SURF

Aleah Jennings-Newhouse

Urban Agriculture in the Bay Area: Politics, Praxis, and the Public Good During COVID-19 and Beyond

The impacts of COVID-19 on socioeconomic relations, spatial arrangements, and the role of government, have increased the precarity of life for poor and working class communities and communities of color, who are disproportionately impacted by the current crisis and pre-existing systems of exploitation. At the same time, this moment offers opportunities to develop networks of production and distribution that center justice and solidarity, reconcile the organization of our communities with the realities of the climate crisis, and realign public goals with public actions.

This project aims to address a pressing contemporary contradiction of the situation of urban agriculture (UA) in the Bay Area. That is, existing research has elaborated how the benefits of UA extend beyond the confines of gardens themselves and provision for the general public on various scales of time and space, yet community-based UA efforts have been treated with a generally hands-off public sector approach and continue to face challenges to their most basic needs, such as access to sufficient affordable land, labor, and water. This project seeks to probe the following questions, using the COVID-19 crisis as a case study of the impact of UA and mutual aid on the resilience of urban food systems and community wellbeing: What roles are community-based UA projects playing in the current crisis, and how do they fit into networks of mutual aid that have emerged? In what ways does UA contribute to the public good in times of crisis and beyond, and what measures could demonstrate those public benefits? How does the public sector currently relate to UA in the Bay Area, and to what extent does it recognize the benefits of UA in times of crisis and beyond? What effects have public sector strategies had on the lives of UA practitioners? How could public sector approaches to UA better align with the needs of practitioners in order to more effectively facilitate a transition to a robust network of UA in the Bay Area?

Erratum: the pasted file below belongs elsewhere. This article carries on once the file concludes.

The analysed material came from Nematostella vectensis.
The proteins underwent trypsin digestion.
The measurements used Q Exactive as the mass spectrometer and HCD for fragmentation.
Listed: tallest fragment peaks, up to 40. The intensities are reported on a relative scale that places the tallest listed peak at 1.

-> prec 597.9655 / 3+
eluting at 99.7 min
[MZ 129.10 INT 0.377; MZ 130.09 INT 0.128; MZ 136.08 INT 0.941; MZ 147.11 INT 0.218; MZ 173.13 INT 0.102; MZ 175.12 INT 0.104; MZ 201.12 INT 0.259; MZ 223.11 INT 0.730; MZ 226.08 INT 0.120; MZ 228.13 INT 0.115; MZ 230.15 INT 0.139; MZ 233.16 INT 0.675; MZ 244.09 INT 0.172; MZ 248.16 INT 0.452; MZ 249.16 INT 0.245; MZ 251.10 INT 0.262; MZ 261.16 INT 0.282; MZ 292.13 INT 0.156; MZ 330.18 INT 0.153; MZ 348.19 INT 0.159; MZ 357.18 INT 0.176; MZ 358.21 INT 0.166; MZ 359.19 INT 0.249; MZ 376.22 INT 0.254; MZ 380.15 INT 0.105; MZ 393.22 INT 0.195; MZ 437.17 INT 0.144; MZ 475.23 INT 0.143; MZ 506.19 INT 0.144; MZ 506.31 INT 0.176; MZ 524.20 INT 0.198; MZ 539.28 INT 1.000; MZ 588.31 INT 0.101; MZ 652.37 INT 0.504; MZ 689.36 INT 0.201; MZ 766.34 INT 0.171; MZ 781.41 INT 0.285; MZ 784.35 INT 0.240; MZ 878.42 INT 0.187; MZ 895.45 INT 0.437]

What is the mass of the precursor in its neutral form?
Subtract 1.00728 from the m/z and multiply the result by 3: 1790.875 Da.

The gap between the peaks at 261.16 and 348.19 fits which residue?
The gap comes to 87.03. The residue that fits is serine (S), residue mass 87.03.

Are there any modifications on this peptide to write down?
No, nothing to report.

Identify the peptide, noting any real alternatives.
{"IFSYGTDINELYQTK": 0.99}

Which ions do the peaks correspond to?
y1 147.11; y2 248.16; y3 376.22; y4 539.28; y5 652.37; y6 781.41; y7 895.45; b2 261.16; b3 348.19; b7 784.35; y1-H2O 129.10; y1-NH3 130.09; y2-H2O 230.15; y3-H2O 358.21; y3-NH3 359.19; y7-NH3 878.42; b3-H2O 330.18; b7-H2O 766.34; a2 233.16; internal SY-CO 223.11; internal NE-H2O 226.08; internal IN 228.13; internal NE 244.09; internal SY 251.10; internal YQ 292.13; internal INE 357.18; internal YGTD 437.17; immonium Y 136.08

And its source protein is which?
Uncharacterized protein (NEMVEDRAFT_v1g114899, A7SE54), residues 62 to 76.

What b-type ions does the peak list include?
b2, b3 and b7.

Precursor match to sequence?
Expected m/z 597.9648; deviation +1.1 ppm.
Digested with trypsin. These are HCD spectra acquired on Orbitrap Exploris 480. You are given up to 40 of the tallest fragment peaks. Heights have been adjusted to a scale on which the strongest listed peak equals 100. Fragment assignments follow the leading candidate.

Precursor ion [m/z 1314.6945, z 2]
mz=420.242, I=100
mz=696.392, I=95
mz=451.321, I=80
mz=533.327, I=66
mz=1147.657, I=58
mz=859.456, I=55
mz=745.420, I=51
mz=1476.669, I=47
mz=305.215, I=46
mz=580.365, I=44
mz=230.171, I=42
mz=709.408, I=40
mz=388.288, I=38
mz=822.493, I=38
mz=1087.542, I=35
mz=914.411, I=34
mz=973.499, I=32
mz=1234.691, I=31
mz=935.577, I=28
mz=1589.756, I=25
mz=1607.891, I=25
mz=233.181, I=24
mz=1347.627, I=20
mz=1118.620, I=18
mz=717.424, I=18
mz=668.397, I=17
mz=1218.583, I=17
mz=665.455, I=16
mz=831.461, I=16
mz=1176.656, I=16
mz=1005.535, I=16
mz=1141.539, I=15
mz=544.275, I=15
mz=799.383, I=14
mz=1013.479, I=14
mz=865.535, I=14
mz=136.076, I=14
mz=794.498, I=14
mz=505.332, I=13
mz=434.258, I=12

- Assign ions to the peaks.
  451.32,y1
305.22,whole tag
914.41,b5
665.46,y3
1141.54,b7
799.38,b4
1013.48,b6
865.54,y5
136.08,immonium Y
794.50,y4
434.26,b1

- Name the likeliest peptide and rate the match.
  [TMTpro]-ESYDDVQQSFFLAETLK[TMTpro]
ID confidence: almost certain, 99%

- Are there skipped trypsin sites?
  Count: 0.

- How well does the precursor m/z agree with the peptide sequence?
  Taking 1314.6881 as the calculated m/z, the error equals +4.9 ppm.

Message to Sponsor

The SURF program offered many resources as I approached my research project, but moreover it allowed me to participate in a community of undergraduate researchers, exposing me to different interests, experiences, and approaches that have informed my own work. In the process, I have come to understand the difficulties I have faced with my own project as normal, and even important, which has shifted my approach to be both more confident and flexible. Despite facing personal obstacles this summer, this program largely demystified research, graduate school, and participating in academia at large. In addition, understanding the many paths that one can take has caused me to reconsider my options after completing my undergraduate studies, and exploring graduate school more seriously. I am so appreciative of the programming, wonderful staff, and funding especially in these strange and difficult times that SURF has offered me.
  • Major: Interdisciplinary Studies and Society and Environment, Minor in Education
  • Sponsor: Anonymous
  • Mentor: Fang Xu